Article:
Insurance Issues for Mobile Home Owners

Sometimes it is hard to be sympathetic when an obvious action, like fortifying a trailer or buying insurance, could have spared a home owner a major loss and hardship. See this article: Florida has 828,000 mobile homes. Less than a third were built to survive a hurricaneThe article points out that not only are most not hurricane-proof, but also half are not insured.

Florida has more mobile homes than any other state — about 828,000, said Patti Boerger, spokeswoman for the Manufactured Housing Institute, a national trade group. Roughly 600,000 are older models, meaning: They were not constructed to withstand hurricane-level winds.

Only half of the state’s mobile homes, meanwhile, are insured, said Jim Ayotte, executive director of the Florida Manufactured Housing Association.

In response to two comments, the Diva now knows that some owners have financial limitations that keep them from fixing a risky living situation. She thanks the two men who commented on this piece in its original form.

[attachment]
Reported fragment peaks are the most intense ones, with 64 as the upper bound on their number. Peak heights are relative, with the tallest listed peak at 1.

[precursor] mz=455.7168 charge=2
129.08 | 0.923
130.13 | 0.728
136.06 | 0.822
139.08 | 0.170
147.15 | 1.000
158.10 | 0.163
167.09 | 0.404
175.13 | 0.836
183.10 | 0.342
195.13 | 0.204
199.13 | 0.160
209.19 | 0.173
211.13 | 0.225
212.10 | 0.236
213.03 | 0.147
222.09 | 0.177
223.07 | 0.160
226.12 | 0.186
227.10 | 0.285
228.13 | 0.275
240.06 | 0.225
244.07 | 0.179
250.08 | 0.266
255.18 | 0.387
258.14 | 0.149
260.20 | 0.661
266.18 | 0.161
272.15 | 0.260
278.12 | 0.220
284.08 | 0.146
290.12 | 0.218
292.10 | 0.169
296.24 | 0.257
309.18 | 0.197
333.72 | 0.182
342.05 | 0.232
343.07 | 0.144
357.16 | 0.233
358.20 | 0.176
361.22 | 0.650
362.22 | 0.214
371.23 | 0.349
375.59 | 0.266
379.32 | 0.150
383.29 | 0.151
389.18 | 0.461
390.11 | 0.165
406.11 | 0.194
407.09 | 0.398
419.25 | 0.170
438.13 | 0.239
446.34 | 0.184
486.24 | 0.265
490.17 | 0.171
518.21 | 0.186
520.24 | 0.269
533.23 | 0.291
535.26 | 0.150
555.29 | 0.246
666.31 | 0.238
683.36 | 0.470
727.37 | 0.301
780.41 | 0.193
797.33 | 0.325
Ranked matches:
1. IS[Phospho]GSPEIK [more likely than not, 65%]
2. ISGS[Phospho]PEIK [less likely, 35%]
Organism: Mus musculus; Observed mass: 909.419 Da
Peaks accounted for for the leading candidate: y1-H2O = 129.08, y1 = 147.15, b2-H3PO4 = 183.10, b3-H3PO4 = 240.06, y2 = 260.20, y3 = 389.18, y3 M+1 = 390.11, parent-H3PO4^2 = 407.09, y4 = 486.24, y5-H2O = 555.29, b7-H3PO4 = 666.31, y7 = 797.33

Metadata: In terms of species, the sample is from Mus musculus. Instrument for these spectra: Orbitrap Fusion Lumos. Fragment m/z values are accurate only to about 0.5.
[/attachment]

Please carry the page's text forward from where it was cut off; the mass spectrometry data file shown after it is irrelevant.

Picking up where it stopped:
Update:  On Sept. 13, this piece on the same topic from the WSJ: After Irma, Many Mobile Homeowners May Face Tough Choice. About half the mobile homes in Florida don’t have insurance, leaving owners with few options after any major damage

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3 Responses to Insurance Issues for Mobile Home Owners

  1. JerseyShoreDave says:

    Fully agree with Mr. Rumbach’s assessment of the issue. In my professional dealings with mobile home parks, the vast majority of the residents were of limited financial resources. At least in New Jersey, many mobile home parks are subject to rent control in order to attempt to keep rents affordable. If you saw the conditions some of these indivduals lived under, believe me, you would be sympathetic to their plight.

  2. recoverydiva says:

    Good points. Here is an example of a situation that some charitable organization might be able to assist with. People with limited means will have a terrible time getting replacement housing.

  3. Andrew Rumbach says:

    The article (and research on mobile homes generally) make the point that most residents are very low-income, and many are elderly or disabled. I am surprised to hear you describe them as “short-sighted…” Is someone living in low-cost housing in floodplains similarly short-sighted and hard to have sympathy for? Of course every case will vary, but I would assume a large number of these folks don’t have the financial resources to be long-sighted.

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